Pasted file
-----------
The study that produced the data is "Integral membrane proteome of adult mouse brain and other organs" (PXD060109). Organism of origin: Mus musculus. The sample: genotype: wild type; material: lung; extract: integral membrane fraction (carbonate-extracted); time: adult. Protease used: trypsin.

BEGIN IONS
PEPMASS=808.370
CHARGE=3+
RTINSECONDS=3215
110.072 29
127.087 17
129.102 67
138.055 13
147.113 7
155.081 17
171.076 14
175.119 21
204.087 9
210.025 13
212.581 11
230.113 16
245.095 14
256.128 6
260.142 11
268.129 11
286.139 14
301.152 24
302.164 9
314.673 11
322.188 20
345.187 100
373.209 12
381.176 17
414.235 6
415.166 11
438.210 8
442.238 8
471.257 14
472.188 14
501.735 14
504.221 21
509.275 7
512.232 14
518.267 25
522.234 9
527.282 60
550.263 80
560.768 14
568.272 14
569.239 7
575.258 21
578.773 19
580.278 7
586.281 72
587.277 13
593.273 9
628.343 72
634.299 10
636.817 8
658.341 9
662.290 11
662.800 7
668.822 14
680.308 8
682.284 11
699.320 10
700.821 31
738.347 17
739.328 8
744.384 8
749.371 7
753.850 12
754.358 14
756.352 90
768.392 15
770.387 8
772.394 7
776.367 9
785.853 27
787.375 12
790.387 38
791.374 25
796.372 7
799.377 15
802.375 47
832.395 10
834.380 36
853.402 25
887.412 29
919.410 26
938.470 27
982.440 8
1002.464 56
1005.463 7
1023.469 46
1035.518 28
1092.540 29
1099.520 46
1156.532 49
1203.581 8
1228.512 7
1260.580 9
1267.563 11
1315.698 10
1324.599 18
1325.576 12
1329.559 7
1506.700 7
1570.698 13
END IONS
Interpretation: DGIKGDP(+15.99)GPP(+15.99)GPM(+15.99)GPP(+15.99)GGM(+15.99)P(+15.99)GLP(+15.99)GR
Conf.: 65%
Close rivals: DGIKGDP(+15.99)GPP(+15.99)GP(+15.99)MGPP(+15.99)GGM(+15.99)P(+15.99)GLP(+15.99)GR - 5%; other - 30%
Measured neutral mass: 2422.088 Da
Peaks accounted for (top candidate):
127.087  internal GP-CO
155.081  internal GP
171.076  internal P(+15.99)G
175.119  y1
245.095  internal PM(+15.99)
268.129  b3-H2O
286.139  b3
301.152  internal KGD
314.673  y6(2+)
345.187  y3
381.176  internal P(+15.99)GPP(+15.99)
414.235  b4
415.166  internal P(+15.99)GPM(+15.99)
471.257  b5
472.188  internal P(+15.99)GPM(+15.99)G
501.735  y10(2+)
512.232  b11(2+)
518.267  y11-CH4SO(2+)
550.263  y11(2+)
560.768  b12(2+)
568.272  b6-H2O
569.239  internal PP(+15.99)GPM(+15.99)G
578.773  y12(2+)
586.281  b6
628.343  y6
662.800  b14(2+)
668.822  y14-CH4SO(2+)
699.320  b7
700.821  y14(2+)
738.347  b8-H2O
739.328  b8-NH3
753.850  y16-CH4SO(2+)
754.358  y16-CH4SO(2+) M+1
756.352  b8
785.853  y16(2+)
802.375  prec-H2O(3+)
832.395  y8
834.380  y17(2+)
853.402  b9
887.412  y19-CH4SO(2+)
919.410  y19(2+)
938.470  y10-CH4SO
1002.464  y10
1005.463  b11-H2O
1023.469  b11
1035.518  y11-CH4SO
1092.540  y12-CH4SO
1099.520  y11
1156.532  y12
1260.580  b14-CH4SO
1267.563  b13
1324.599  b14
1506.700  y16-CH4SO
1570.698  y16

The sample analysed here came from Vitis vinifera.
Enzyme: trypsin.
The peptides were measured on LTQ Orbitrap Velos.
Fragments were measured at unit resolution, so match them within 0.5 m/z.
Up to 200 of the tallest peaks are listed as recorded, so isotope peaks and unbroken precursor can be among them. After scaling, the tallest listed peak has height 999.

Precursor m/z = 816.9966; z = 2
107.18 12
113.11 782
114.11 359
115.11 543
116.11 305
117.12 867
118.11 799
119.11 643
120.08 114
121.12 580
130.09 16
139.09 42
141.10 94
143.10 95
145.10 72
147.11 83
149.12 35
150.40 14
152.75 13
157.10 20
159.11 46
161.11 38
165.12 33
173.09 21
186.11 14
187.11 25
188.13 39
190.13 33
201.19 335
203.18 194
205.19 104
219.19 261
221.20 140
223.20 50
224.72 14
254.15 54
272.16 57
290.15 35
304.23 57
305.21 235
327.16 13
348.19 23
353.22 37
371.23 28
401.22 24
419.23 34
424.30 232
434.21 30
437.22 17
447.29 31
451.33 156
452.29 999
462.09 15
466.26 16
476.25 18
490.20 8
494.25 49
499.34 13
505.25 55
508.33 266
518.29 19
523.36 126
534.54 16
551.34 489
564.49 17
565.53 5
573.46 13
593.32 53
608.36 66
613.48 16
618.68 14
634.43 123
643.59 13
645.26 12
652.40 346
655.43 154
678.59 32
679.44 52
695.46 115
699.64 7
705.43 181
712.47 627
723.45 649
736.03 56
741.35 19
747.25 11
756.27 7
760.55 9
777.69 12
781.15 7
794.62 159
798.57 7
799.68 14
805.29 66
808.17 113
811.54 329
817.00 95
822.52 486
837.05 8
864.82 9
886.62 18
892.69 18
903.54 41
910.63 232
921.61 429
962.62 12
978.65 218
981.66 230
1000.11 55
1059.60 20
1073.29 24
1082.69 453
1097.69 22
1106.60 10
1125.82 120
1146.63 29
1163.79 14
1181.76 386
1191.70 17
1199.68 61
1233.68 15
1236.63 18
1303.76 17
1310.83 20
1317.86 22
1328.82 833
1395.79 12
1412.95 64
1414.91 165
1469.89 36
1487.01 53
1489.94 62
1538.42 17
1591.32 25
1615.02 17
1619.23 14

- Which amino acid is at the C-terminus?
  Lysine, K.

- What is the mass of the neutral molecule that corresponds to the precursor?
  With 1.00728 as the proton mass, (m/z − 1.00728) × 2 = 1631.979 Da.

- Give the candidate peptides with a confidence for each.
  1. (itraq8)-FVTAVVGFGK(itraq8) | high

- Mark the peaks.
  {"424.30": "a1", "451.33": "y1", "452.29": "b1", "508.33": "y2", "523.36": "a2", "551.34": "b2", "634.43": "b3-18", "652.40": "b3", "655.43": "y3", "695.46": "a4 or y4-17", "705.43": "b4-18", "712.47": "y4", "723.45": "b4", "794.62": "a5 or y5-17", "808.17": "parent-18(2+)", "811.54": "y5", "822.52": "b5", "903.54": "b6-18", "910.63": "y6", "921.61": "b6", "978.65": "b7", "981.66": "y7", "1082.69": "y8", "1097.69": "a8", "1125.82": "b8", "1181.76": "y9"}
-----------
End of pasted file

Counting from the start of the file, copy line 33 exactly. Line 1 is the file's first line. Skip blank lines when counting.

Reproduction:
442.238 8